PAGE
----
Friday, September 18, 2015

Rose Gluck-Warfman (1916-)

Top Left: Rose Warfman
Rose Gluck, daughter of Pinhas (Paul) Gluck-Friedman and Henia Shipper, was born in Zurich, Switzerland on 4 October 1916. Her father was a direct descendant ot Hasidic Masters, going back to the Magid Dov Ber of Mezeritch, the disiple and successor of the Baal Shem Tov.

Her parents had moved from Tarnow, Poland, to Belgium and then to Switzerland during WWI. They moved to Germany and finally to France in 1921, settling in Strasbourg. After moving to Paris, she studied to be a nurse. Before the start of WWII, she worked at the COJASOR, a Jewish social service organization.

During WWII she joined her sister and brother-in-law, Antoinette and Rabbi David Feuerwerker in Brive-la-Gaillarde. Together, they worked with Edmond Michelet (future Senior Minister of Charles de Gaulle) in Combat, a major movement of the French Resistance. Her name in the Resistance was Marie Rose Girardin.

Rose was arrested in the Synagogue of Brive in March 1944. She was taken to Drancy internment camp where her sister was able to send her a nurse uniform. She was wearing that uniform on 29 April 1944 when she was put on Convoy 72 to Auschwitz where the number 80598 was tattooed on her arm. Underneath there is a triangle, meaning she is a Jew. Serge Klarsfeld described the convoy:

"This convoy takes 1004 Jews, and includes 398 men and 606 women. Among them were 174 children below 18. The poet Itzak Katznelson (Itzhak Katzenelson) is among the deportees of this convoy, as well as many Poles, arrested as he was in Vittel, after having been transferred from Poland. There are families: the children Dodelzak, Ita 12, Georges 3 and Arkadius 3 months; the Rottenberg, Naphtalie 7, Nathan 5, Esther 4, Frantz 2,... On arrival at Auschwitz, 48 men were selectioned with the numbers 186596 to 186643 and 52 women, whose numbers are around 80600. In 1945, there were 37 survivors, including 25 women."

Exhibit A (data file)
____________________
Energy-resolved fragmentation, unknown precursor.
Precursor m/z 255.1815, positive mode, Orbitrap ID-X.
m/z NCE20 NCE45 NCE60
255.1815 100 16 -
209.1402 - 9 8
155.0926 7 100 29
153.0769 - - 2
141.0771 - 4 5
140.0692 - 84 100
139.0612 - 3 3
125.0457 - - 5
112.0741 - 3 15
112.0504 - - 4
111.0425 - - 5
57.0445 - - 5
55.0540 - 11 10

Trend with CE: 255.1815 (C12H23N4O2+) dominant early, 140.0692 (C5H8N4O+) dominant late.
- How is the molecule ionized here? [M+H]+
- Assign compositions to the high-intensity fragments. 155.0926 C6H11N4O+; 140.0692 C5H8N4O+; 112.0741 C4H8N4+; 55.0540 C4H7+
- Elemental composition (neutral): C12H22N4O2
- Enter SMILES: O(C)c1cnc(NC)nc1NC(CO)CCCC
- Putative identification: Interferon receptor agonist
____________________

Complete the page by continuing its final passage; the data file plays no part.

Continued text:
The infamous Dr. Josef Mengele, singled her for survival and later operated on her without anesthesia. She survived three selections in Auschwitz, and was later transferred to the Gross-Rosen concentration camp which she found was worse than Auschwitz. There she worked 12-hour shifts on an assembly line in a munnitions factory.

Even in concentration camp, she did passive resistance. In Birkenau, she was assigned to a group of 50 women who were knitting. A kapo made them knit undershirts for German newborns. She worked hard, and was given as a role model. Then winter came, they were asked to knit socks for men (Germans). Her vengeance was to make big knots inside to render them unusable.

Her camp was liberated by the Russian Army in June 1945. After the War, she returned to Paris where she became the one and sole employee of the new Israeli Airlines, El Al. She was involved in the adventure of the Exodus (ship) (Exodus1947). Together with AbbĂ© Alexandre Glasberg, she made the false identity cards for the passengers.

Rose married Nachman Warfman, with whom she had three children: Bernard, Salomon David, and Anne. She moved to Manchester, England, to be close to her children, her grandchildren and her great grandchildren.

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